May 2, 2002

The South China Morning Post's decision on Monday to sack its Beijing Bureau Chief Jasper Becker for "insubordination" came as a shock to his colleagues and readers in Hong Kong and China.

Mr. Becker is prolific and hard-working, but more importantly he is highly regarded for digging deeply into the guts of a story and not shying away from telling the unpleasant truth -- even when it might cost him a tongue-lashing from China's media-minders or jeopardize his visa. He is also the author of two well-regarded books on China, one of which broke new ground in exposing the man-made famine unleashed by Mao Tse-tung's ill-conceived Great Leap Forward campaign. He has won several Human Rights Awards from Hong Kong's Foreign Correspondents Club for reporting on North Korea's famine and China's [persecution] on the Falun Gong.

In short, when a journalist of this caliber makes a stand on principle at considerable cost to himself and his family, it's worth sitting up and paying attention. And that's what Mr. Becker did by traveling to Hong Kong last month to tell the Post's editor, Thomas Abraham, that he couldn't live with the editorial decisions of the Post's China editor, Wang Xiangwei, formerly of the state-run China Daily. For that he lost his job. He has since made public his allegations of Mr. Wang's tendency to shy away from assigning staff reporters to cover difficult topics, for instance the recent labor unrest in China's northeast provinces, and the editors' refusal to allow a reporting trip to Tibet. The Post's spokeswoman denies these are signs of self-censorship.

Make no mistake, there is still much original reporting that is worth reading in the Post, and we mean no disrespect to the many journalists with integrity who work there. But the trend line is not encouraging. The paper's growing reliance on wire services to cover important stories was already apparent to readers not privy to the internal battles over coverage. The once steady stream of cutting-edge reporting from China has gradually but noticeably subsided.

That brings no joy to anyone who cares about the truth, even here at a paper that competes with the Post in some markets. Some of this may be attributed to budget cuts, which are sadly a fact of life throughout the media business these days. But consider that there is a track record of the Post's owners -- the Kerry Group, which is owned by the family of Malaysian tycoon Robert Kuok and has significant business interests in mainland China -- of applying pressure on the editors to alter coverage, as former editor Jonathan Fenby writes.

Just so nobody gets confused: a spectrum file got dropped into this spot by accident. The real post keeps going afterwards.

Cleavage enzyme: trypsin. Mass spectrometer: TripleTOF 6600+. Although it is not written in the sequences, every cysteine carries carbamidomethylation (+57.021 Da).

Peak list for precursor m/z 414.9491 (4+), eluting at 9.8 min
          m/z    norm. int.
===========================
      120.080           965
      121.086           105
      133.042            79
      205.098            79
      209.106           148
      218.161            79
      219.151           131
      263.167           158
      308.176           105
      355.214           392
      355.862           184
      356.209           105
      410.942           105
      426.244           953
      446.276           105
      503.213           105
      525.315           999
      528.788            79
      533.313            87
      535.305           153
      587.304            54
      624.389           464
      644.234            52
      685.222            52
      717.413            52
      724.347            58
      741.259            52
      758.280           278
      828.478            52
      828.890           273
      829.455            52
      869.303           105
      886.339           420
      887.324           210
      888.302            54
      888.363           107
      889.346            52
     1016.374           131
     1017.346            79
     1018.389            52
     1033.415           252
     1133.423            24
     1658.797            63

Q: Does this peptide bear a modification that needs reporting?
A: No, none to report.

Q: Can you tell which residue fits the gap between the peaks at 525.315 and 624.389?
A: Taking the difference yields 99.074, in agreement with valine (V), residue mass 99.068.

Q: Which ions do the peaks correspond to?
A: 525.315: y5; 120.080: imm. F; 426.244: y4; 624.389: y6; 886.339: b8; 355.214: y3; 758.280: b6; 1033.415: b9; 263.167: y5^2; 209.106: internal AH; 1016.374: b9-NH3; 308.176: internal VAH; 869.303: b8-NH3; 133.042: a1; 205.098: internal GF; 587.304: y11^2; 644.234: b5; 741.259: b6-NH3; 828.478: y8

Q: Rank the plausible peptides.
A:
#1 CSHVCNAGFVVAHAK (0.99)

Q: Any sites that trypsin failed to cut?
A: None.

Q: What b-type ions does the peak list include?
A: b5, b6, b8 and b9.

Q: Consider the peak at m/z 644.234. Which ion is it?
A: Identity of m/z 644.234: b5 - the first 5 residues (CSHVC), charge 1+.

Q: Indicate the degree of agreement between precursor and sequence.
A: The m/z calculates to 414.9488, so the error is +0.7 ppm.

The pace of change appreciably accelerated around the time Mr. Kuok's son, Ean, took over as chief executive of the paper two years ago. The elder Mr. Kuok wrote a letter to the editor criticizing the then China editor Willy Wo-Lap Lam for "absolute exaggeration and fabrication." A few months later, Mr. Lam was stripped of his post, and decided to leave the paper. In response, 115 of the Post's journalists signed a protest petition, a sign that a strong culture of journalistic integrity persists among the staff.

But for how much longer, given the pressure from above? It's telling that recently some of the best news stories in the Post have been about Indonesia and Singapore, rather than its own back yard of Hong Kong and China. Last year, budget cuts were blamed for the loss of the Focus page, a venue for in-depth commentary on important issues. The opinion page survives for now, and still manages to publish some provocative articles. But the opportunities for journalists to do ground-breaking work on issues that might offend the Hong Kong and mainland governments are shrinking. (Full disclosure: We benefited indirectly from this turmoil, as the Post's former editorial page editor, Danny Gittings, was subsequently laid off and joined our staff.)

The fear of Beijing-style government censorship coming to Hong Kong after the 1997 handover may have proved ill-founded, but the mainland Chinese culture of self-censorship has successfully infiltrated the territory's media. It's becoming clear that the trend of newspaper owners in Hong Kong putting business interests above editorial integrity has the power to undermine one of the pillars of Hong Kong's past success, the free flow of information. At some of the Chinese-language publications the problem is arguably more serious than at the Post, which is held to a higher standard because of international attention. Mr. Becker's courageous stand and the sorry result are a warning that Hong Kong may not have a local press that can be truthfully called free for much longer.